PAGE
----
Frigid temperatures and the possibility of snow aren't enough to stop the Empty Bottle from throwing an outdoor concert in the middle of February. The annual Music Frozen Dancing block party sets up a stage outside the Ukranian Village rock club, fires up some heat lamps, stocks the coolers with Goose Island brews and presents an afternoon of performances that you can take in while bundled up in your coziest parka. Reunited post-hardcore act Hot Snakes and punk outfit Pissed Jeans headline the chilly afternoon, joined by post-punk legends Crash Course in Science, industrial duo HIDE, heavy metalheads Hitter and motorik new wavers the Hecks. As usual, it's free to attend, with donations to the Chicago Coalition for the Homeless accepted at the door.
Prolific Australian multi-instrumentalist Oren Ambarchi and Canadian sound artist Crys Cole team up for an evening of avant-garde drones and noise, presented as part of Constellation's annual celebration of experimental music, the Frequency Festival. Ambarchi is best known for processing his electric guitars with an array of daisy-chained effect pedals, while Cole manipulates samples and improvisations to explore a variety of sonic textures.
Born in Chicago's mid-’90s indie-rock heyday, the Sea and Cake has evolved over the course of its quarter-century as a band, but the change has been gradual and has often happened around the edges of the group's well-established sound. Listen to the Sea and Cake's self-titled 1994 debut and you'll hear the same jazz-inflected guitar chords and breathy vocals (courtesy of frontman Sam Prekop) that remain foundations of the outfit's contemporary output. Building on the long-running musical partnership of the group's core members, 2018's Any Day confidently refined the basic elements of its sound, resulting in some of the group's warmest compositions to-date. During this headlining set at the Empty Bottle, we're looking forward to hearing classic tracks and, perhaps, a taste of what's next for the Sea and Cake.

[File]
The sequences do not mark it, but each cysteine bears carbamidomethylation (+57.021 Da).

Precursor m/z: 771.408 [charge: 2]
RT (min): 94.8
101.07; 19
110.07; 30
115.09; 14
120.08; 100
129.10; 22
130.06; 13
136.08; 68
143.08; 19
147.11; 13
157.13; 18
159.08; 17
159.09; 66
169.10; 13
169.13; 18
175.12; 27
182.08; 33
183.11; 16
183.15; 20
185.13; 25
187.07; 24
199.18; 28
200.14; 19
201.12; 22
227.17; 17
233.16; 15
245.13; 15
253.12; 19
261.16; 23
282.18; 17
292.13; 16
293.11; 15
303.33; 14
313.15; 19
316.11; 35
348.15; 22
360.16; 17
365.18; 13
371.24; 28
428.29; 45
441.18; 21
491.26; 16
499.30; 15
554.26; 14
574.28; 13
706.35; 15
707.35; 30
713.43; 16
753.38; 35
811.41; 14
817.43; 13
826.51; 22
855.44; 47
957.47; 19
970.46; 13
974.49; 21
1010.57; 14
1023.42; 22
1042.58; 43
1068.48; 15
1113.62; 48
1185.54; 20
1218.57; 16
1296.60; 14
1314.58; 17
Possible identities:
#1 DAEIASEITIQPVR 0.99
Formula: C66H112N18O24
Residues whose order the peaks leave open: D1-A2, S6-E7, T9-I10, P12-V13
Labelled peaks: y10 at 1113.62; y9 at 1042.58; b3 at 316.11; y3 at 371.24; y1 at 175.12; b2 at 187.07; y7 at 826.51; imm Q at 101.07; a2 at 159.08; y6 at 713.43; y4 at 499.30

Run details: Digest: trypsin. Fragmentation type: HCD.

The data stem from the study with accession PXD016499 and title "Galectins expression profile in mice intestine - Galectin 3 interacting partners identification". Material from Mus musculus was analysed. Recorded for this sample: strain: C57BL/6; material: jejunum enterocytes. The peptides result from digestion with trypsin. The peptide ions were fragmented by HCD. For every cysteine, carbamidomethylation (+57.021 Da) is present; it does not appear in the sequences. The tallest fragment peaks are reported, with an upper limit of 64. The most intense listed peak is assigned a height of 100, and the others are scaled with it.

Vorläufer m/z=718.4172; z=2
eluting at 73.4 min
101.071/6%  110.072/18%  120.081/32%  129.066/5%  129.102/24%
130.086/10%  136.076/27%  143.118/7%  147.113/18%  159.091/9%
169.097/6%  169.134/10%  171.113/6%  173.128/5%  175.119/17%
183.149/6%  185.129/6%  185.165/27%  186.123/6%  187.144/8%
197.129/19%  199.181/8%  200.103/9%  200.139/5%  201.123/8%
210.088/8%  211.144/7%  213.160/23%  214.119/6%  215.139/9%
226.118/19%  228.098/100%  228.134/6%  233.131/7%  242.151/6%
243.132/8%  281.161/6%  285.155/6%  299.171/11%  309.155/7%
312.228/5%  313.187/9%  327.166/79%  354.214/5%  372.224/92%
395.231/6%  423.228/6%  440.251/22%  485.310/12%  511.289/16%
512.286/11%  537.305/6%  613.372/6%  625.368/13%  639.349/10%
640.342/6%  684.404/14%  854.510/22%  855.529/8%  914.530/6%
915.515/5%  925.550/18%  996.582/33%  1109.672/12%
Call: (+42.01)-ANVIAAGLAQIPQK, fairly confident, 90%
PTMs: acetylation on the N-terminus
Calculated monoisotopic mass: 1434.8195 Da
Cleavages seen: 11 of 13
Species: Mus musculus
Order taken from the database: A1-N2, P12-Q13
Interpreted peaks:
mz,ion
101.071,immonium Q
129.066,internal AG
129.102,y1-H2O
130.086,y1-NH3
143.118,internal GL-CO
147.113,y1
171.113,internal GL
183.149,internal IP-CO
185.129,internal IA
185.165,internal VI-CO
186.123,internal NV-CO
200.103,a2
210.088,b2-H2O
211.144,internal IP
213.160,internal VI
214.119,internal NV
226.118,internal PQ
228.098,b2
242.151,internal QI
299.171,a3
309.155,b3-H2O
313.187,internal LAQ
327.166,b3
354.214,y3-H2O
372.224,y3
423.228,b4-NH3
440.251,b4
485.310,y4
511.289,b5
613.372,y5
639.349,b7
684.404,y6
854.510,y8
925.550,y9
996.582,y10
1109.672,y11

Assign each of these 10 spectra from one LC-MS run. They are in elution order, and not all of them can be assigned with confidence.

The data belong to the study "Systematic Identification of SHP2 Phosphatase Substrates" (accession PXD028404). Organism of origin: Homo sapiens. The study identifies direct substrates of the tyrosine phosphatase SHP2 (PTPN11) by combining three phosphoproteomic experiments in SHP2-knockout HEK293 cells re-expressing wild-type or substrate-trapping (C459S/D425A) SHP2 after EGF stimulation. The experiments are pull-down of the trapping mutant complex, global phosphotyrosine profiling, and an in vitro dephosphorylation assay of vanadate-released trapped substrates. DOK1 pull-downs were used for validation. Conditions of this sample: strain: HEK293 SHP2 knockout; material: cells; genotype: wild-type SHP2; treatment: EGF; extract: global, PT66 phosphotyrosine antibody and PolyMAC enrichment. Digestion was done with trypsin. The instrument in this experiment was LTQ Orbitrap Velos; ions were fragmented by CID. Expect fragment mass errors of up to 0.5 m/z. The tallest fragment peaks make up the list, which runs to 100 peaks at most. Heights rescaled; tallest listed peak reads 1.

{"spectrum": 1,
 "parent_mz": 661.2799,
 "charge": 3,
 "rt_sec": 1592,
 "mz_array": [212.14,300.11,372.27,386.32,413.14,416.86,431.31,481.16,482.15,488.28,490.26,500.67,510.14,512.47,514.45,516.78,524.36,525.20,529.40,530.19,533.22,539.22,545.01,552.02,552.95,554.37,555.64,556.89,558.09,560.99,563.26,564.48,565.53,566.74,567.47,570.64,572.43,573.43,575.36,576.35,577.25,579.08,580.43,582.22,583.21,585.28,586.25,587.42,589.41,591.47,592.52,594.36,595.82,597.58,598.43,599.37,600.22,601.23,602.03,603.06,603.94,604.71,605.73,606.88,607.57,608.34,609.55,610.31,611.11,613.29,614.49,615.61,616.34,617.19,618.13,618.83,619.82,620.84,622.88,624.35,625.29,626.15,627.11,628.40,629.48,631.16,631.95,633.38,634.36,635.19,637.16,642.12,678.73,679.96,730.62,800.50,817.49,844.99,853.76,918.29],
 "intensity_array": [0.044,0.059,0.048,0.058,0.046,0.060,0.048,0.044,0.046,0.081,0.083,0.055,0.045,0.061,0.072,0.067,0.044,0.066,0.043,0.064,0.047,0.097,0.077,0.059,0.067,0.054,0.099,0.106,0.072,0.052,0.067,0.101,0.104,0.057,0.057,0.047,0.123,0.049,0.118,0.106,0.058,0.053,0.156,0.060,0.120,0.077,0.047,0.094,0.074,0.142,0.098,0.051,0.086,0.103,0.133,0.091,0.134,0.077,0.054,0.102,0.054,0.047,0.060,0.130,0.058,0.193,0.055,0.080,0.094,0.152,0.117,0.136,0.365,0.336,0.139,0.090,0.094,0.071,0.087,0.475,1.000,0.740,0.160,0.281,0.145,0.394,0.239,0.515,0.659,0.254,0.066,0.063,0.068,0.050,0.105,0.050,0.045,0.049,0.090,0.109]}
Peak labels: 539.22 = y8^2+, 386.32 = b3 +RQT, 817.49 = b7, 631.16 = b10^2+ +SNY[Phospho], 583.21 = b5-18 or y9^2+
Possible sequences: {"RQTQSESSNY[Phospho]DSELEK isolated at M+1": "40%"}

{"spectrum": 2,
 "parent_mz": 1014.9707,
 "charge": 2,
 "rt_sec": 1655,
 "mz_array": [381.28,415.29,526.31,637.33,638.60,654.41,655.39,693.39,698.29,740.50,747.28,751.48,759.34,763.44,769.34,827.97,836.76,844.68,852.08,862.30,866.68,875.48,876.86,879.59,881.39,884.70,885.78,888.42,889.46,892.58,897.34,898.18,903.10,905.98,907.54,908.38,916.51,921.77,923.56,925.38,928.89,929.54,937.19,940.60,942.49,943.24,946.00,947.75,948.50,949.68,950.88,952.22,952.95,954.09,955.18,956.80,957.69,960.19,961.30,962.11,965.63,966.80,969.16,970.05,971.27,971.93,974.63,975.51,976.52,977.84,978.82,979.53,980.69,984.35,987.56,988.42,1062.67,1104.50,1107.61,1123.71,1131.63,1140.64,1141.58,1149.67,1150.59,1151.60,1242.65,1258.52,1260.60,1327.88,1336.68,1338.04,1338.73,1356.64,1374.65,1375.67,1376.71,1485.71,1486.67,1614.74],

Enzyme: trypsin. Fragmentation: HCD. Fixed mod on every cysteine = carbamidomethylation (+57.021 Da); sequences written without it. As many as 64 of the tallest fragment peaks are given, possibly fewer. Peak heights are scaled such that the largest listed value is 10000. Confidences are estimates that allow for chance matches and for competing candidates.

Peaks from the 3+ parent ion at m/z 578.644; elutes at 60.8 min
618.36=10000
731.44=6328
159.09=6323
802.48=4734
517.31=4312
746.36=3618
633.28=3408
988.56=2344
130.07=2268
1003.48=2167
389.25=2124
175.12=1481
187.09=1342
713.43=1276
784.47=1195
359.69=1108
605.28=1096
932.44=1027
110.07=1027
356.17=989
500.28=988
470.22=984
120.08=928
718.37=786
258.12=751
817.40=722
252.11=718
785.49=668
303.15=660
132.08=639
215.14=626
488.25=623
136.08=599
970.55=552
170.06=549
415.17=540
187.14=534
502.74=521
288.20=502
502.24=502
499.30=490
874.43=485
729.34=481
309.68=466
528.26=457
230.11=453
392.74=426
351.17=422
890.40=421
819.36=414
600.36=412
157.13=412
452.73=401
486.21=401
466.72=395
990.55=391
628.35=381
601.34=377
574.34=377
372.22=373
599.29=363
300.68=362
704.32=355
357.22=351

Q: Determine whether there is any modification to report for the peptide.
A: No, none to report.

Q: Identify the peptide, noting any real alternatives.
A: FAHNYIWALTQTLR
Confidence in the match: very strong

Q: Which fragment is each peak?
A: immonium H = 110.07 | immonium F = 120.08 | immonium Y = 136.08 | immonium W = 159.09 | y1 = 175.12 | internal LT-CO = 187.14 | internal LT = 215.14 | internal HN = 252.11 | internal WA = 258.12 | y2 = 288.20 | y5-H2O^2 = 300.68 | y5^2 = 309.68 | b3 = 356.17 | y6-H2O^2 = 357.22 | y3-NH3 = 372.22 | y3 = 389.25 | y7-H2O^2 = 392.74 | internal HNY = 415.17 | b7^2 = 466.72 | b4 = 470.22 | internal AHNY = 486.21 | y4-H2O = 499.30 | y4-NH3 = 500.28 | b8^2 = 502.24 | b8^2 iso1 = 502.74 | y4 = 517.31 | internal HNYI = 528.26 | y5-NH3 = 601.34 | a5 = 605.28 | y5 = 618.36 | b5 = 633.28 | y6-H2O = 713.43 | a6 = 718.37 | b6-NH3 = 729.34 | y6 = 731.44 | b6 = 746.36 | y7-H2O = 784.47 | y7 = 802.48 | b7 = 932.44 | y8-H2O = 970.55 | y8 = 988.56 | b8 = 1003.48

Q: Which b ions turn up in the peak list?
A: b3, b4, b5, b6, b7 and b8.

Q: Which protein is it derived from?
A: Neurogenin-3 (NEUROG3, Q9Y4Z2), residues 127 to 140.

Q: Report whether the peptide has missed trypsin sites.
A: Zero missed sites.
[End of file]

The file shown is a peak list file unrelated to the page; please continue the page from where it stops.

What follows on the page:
Theater in February 2020
This 11-day celebration of Chicago's vast theater scene returns for its eighth year with more than 100 productions at institutions throughout the city—from Goodman and Steppenwolf to iO and the Second City. With dozens of dramas, comedies, ballets and musicals to see, there's something for everyone. Patrons can catch productions at the deeply discounted rate of $15 or $30 (or less, in some cases). Tickets for the 2020 season go on sale January 14.
Two Cleveland police officers are falling deeply in love until the search for truth following an officer-involved shooting threatens to tear them apart. Leslie Ann Sheppard and Drew Schad star in this two-hander from playwright Kevin Artigue directed by Wardell Julius Clark for Shattered Globe Theatre.
Caryl Churchill’s 1982 masterwork Top Girls is never more daring than in the first of its three acts. Urbane career woman Marlene (Linda Gillum) is hosting a fantastical dinner with a guest list of women from ages past: Pope Joan (Rebecca Spence), Victorian explorer Isabella Bird (Annabel Armour), Dutch folklore figure Dull Gret (Aurora Real De Asua), the dutiful Griselda from Canterbury Tales (Amber Sallis) and the 13th-century Japanese diarist and courtesan Lady Nijo (Karissa Murrell Myers).
In this thrilling, moving new play from beloved local playwright Isaac Gomez, a young man reckons with a violent history when he returns to his home along the border between the U.S. and Mexico to solve the mystery of his uncle’s disappearance. Laura Alcalá Baker directs this world premiere production for Steep Theatre.